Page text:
Probing the structure of short-lived nuclei with single-nucleon transfer reactions is a key focus of existing and emerging radioactive-ion-beam facilities. There has been a great deal learnt in exploiting these types of reactions with precision stable ion accelerators and high-resolution magnetic spectrometers over the past 50 years. Arguably, these data form the basis of our understanding of single-particle structure in stable and near-stable nuclei. Still today, interesting facets of nuclear structure are being tested with reactions using stable beams and targets, such as the hitherto unappreciated role of tensor force, which appears to drive the dramatic changes seen in exotic nuclei, and constraining matrix elements for neutrinoless double beta decay.
As we move into the radioactive ion beam domain, these reactions have to be performed in so-called inverse kinematics where heavy radioactive ion beams impinge light stable targets. In this regime there are numerous obstacles to overcome, not least the low intensity of radioactive ion beams---often many orders of magnitude weaker than stable ion beams. Though these studies are highly challenging, pioneering measurements have been made from studies at GSI in the early nineties, followed by those at Argonne in the late nineties and Oak Ridge just a few years ago. The single biggest experimental challenge is to overcome the dramatically poor resolution brought on by kinematic effects. This often hampers attempts to extract key data and typically we have to rely on composite detection systems, which can greatly reduce the efficiency and scope of the measurement. Recent efforts at Argonne have demonstrated a technique that achieves a superior resolution over conventional approaches opening up many exciting possibilities when coupled to the beams that will soon be available from the CARIBU upgrade to the ATLAS accelerator.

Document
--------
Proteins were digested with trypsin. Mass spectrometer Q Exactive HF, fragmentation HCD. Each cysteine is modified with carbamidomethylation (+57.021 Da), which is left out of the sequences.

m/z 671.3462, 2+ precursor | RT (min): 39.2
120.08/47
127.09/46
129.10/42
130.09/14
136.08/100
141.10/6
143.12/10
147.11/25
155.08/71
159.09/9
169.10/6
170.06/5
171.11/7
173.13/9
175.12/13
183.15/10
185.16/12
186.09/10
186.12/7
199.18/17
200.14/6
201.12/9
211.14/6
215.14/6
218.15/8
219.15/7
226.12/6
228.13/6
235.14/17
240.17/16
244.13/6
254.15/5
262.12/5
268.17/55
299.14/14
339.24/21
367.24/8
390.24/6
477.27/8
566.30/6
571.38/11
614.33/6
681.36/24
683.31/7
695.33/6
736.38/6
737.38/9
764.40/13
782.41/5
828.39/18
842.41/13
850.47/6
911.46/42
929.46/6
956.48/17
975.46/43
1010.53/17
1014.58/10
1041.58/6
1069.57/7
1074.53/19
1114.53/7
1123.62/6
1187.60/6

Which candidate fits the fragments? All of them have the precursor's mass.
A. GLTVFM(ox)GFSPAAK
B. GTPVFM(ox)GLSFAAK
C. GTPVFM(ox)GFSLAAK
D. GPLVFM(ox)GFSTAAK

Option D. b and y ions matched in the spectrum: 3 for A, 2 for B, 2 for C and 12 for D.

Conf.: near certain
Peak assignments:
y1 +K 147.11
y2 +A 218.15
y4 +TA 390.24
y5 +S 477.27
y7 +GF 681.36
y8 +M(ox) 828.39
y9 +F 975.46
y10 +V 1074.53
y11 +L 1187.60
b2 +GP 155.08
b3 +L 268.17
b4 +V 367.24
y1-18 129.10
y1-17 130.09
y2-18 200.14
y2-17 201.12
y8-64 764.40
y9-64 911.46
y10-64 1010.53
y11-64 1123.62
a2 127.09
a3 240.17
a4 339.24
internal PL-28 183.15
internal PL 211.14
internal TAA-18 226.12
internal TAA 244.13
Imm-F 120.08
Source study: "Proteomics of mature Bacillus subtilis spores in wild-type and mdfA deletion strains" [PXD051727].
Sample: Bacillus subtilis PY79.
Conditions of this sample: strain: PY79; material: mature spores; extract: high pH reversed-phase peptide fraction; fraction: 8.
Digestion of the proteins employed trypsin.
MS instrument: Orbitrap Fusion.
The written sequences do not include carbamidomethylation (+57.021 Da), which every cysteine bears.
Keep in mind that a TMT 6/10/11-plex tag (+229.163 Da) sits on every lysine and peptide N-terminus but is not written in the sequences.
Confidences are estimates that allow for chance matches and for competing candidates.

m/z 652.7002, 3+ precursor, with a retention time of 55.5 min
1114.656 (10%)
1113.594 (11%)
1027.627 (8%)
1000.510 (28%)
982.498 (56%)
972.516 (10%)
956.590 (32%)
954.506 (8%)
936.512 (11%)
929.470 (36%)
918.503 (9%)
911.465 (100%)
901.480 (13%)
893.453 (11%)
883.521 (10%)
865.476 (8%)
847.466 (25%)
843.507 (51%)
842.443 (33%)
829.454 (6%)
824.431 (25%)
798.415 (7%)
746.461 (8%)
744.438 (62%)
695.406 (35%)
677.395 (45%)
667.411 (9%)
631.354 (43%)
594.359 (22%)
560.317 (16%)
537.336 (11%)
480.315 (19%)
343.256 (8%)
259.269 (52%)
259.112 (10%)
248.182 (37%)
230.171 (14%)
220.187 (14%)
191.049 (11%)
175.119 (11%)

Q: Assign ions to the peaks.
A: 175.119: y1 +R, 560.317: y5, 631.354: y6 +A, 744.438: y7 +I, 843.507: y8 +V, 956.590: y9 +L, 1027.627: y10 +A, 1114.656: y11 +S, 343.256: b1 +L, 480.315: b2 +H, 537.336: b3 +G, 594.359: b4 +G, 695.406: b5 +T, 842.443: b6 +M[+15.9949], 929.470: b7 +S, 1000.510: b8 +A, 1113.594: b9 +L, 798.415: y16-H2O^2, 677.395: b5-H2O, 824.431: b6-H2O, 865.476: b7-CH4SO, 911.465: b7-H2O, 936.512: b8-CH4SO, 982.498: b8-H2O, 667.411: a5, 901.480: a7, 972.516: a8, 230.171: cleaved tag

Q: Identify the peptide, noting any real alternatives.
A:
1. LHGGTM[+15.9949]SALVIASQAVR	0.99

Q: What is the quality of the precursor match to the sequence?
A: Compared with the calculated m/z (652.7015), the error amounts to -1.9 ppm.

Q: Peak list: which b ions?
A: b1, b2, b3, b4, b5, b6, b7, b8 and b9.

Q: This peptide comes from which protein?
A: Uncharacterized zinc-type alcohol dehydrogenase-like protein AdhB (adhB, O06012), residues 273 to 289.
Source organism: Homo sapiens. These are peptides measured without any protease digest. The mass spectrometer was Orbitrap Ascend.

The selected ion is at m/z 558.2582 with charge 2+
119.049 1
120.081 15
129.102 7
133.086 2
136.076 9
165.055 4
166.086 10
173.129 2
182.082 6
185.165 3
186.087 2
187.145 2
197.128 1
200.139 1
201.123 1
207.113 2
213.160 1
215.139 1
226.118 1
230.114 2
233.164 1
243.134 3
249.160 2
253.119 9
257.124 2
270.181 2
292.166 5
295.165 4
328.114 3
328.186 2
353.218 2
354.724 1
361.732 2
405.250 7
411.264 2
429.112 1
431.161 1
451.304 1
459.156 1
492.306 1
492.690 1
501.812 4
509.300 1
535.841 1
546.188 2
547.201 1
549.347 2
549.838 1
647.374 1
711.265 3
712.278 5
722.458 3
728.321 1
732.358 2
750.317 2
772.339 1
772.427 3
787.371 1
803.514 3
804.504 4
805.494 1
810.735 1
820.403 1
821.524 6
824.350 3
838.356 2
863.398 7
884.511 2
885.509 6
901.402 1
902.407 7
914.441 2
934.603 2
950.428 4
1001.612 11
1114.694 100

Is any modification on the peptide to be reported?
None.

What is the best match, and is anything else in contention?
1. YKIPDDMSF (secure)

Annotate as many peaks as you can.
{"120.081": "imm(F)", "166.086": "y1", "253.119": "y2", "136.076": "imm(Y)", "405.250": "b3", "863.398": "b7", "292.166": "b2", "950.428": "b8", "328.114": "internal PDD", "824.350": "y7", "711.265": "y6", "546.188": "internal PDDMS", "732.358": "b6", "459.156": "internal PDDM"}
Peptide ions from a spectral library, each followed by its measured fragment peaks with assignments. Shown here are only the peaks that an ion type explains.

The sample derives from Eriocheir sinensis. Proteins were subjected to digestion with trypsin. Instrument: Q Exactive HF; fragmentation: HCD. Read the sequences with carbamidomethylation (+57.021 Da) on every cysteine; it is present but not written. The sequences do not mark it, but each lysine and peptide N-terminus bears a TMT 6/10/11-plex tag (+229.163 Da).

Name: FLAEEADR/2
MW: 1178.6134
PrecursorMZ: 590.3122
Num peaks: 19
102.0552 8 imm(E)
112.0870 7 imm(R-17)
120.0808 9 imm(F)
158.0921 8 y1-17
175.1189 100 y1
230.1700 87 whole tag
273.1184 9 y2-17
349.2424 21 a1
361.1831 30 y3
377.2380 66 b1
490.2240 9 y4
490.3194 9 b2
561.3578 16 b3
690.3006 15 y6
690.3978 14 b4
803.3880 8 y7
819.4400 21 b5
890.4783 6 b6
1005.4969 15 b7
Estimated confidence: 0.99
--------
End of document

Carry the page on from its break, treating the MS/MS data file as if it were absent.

Argonne Physics Division Colloquium Schedule